Uber Paid Hackers $100,000 to Delete the Stolen Data and Keep Quiet About the Hack that Affected 57 Million Users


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Ubers became the target of a massive data breach. However, not like other hacks, the company took more than a year to its customers regarding the hack.

A blog post from Uber said that hackers were able to steal the personal data of around 57 million Uber users in a data breach. According to a report from Bloomberg, among those that were compromised were 7 million drivers, of which about 600,000 had their driver’s license numbers stolen. Uber states that the information did not include things such as credit cards or Social Security numbers.

Uber did not investigate regarding the said hack as the company was not aware of it. The Bloomberg report said that Travis Kalanick, the Uber CEO and co-founder, was only alerted in November 2016, a month after the hack occurred.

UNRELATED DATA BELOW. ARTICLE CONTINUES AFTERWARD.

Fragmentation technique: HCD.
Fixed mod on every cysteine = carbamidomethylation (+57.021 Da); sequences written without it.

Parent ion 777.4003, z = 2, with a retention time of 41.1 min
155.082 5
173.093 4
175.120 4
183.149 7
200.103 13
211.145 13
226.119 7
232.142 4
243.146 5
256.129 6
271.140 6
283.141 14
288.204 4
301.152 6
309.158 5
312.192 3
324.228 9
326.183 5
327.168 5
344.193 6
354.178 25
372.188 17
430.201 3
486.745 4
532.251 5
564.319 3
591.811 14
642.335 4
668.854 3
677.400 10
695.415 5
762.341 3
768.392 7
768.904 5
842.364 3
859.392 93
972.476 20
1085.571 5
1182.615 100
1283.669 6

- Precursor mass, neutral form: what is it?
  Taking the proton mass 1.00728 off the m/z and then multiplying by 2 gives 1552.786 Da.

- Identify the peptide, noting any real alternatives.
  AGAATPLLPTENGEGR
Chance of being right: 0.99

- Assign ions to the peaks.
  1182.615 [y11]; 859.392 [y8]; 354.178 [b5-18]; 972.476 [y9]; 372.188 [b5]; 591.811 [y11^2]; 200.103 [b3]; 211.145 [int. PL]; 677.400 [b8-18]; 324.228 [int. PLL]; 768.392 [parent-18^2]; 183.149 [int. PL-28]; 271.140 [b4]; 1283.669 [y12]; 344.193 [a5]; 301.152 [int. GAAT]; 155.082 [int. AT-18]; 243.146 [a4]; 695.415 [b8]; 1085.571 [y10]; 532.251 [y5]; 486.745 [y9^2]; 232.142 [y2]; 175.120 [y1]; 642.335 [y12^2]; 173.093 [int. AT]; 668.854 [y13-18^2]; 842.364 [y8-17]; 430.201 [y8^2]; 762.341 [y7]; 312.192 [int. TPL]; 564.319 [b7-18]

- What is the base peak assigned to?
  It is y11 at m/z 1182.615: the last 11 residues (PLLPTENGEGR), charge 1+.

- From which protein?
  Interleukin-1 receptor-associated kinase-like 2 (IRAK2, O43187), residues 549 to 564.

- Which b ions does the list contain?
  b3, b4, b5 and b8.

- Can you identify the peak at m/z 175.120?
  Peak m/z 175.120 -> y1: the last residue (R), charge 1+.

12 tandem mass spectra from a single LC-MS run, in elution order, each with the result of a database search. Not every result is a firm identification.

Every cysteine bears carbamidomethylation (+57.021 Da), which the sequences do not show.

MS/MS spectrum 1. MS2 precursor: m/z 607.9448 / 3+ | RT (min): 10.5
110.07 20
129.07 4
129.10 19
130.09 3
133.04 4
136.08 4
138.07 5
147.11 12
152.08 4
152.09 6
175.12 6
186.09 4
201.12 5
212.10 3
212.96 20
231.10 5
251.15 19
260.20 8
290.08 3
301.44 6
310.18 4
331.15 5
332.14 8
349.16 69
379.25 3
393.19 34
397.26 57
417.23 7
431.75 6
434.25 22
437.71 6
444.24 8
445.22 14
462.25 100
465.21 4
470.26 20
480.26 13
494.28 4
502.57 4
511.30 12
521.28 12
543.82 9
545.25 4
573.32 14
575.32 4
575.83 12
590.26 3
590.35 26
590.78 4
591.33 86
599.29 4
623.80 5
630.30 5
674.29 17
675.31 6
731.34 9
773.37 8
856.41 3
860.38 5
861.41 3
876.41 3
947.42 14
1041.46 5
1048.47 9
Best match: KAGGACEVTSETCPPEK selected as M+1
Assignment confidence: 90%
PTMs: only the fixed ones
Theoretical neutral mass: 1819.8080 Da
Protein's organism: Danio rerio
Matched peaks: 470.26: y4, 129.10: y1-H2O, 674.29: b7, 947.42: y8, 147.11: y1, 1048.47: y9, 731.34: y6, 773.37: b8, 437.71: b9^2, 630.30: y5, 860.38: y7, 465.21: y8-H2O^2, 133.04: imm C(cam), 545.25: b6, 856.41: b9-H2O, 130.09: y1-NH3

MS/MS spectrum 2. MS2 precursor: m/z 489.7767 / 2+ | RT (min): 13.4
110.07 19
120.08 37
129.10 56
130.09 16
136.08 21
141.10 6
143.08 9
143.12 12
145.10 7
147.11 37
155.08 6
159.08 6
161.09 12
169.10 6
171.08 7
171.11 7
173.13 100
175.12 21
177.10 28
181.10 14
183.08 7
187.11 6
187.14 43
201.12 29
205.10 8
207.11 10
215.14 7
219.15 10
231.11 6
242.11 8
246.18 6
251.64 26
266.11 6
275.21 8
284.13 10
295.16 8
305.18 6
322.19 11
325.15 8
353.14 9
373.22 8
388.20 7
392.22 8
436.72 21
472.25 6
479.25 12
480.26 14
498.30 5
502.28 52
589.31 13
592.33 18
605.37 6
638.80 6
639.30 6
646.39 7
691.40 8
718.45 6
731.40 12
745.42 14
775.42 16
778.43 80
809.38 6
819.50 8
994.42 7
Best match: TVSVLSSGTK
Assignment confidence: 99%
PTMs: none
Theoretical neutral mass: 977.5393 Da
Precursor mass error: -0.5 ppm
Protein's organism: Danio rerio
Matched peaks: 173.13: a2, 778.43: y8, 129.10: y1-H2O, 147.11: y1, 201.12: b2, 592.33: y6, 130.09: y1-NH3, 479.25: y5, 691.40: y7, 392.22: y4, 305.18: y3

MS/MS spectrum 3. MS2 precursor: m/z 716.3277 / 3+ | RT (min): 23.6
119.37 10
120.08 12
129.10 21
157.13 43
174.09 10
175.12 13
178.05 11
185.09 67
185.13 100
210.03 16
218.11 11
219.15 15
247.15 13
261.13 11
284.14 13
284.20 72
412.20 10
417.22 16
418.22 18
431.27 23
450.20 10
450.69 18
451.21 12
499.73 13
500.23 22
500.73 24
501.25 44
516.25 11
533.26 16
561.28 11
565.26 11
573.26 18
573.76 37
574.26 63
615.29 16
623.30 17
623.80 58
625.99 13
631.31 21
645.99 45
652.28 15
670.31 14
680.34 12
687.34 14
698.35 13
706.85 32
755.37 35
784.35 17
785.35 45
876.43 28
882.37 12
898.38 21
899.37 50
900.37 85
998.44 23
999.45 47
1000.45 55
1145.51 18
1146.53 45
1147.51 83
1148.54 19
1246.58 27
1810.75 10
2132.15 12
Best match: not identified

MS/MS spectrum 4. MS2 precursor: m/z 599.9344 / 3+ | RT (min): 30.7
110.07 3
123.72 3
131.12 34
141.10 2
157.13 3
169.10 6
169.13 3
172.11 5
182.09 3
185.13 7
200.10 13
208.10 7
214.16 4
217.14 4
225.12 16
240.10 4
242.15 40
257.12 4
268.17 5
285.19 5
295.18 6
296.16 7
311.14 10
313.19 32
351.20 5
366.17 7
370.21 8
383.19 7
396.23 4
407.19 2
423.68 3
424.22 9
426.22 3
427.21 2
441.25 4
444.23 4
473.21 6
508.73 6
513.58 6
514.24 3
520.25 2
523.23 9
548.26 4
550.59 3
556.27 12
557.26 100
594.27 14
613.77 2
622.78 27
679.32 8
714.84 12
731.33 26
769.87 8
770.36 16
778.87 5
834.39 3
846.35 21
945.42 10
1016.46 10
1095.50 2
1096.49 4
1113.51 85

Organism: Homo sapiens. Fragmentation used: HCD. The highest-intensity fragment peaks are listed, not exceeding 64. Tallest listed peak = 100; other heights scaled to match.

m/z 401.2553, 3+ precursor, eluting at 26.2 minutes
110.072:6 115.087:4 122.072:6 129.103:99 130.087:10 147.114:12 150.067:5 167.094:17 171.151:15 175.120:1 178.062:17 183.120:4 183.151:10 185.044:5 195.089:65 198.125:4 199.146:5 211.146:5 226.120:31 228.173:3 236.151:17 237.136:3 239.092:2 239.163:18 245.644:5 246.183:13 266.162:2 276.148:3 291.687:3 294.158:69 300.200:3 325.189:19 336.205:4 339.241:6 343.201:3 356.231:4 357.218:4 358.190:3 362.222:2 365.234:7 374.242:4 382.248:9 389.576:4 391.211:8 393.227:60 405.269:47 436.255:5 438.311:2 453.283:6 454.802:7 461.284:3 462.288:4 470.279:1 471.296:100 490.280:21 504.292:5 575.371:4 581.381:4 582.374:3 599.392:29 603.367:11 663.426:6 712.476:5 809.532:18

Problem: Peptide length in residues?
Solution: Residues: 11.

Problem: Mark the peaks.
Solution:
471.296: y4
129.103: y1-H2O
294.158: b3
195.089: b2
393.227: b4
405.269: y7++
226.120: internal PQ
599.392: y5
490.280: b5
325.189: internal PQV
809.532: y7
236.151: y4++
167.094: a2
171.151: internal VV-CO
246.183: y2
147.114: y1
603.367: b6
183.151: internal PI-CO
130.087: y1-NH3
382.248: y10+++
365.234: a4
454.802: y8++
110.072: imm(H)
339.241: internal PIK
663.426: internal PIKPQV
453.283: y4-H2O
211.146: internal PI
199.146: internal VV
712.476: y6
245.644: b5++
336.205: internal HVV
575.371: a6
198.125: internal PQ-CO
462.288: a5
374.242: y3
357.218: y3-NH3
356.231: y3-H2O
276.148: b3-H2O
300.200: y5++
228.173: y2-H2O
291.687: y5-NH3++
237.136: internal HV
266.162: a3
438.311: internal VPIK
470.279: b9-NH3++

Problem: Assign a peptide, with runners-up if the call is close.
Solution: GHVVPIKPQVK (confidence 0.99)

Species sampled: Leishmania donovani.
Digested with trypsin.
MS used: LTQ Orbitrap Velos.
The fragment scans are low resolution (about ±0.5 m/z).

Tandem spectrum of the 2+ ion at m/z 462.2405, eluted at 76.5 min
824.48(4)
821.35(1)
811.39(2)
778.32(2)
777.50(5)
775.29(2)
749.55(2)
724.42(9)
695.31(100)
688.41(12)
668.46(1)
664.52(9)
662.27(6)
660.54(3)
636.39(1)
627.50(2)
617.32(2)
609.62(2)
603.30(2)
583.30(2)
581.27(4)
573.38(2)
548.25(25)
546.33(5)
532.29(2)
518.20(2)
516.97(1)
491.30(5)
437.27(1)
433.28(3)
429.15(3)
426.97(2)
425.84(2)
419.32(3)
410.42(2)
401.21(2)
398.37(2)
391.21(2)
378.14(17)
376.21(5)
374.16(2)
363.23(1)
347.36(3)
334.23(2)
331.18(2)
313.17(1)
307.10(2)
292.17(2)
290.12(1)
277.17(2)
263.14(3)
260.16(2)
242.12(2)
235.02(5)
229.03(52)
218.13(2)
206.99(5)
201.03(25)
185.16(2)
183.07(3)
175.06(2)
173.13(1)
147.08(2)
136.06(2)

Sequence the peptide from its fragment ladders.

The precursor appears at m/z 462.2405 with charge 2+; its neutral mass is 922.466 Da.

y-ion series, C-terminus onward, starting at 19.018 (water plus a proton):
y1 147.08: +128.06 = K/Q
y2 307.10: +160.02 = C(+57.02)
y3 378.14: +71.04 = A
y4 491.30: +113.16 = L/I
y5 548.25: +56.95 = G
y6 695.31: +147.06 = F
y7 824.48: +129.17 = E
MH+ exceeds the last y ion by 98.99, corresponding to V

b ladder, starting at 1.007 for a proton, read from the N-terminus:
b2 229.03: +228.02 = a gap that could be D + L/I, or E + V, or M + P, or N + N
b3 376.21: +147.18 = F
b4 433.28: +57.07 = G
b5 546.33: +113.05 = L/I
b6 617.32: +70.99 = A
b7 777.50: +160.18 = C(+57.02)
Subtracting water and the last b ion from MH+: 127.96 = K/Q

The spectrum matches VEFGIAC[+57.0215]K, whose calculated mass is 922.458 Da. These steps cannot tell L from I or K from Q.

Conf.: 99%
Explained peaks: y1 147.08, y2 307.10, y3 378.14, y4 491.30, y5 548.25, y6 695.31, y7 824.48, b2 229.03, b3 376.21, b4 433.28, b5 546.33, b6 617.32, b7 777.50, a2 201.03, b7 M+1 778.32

The Bloomberg report notes that instead of reporting the data breach to investigators, which the company was legally required to do, it contacted the hackers who were responsible for the said breach and paid them $100,000 to delete the data and remain quiet about everything. During the time of the hack, Uber was already in the process of negotiating with investigators regarding separate privacy violation claims — and it still did not report the data breach.

“None of this should have happened, and I will not make excuses for it. While I can’t erase the past, I can commit on behalf of every Uber employee that we will learn from our mistakes,” stated the new chief executive officer of the company, Dara Khosrowshahi, who assumed in September, in the blog post of Uber. “We are changing the way we do business.”

Despite hiding the hack for a year, it does appear as though Uber is telling the truth in saying that it is “changing the way it does business” as Bloomberg reports that the company dismissed its chief security officer, Joe Sullivan, and one of the deputies of Sullivan for their roles in covering up the hack, which is at least a first step in changing its ways. The Uber blog post noted that “two of the individuals that led the response to this incident are no longer with the company.”

The Uber hack is not the first massive data breach of 2017. Earlier in 2017, Equifax, a credit reporting agency, was breached, possibly putting the information of 143 million residents of the United States at risk. The said hack took place sometime between May and July. However, it was only disclosed in September.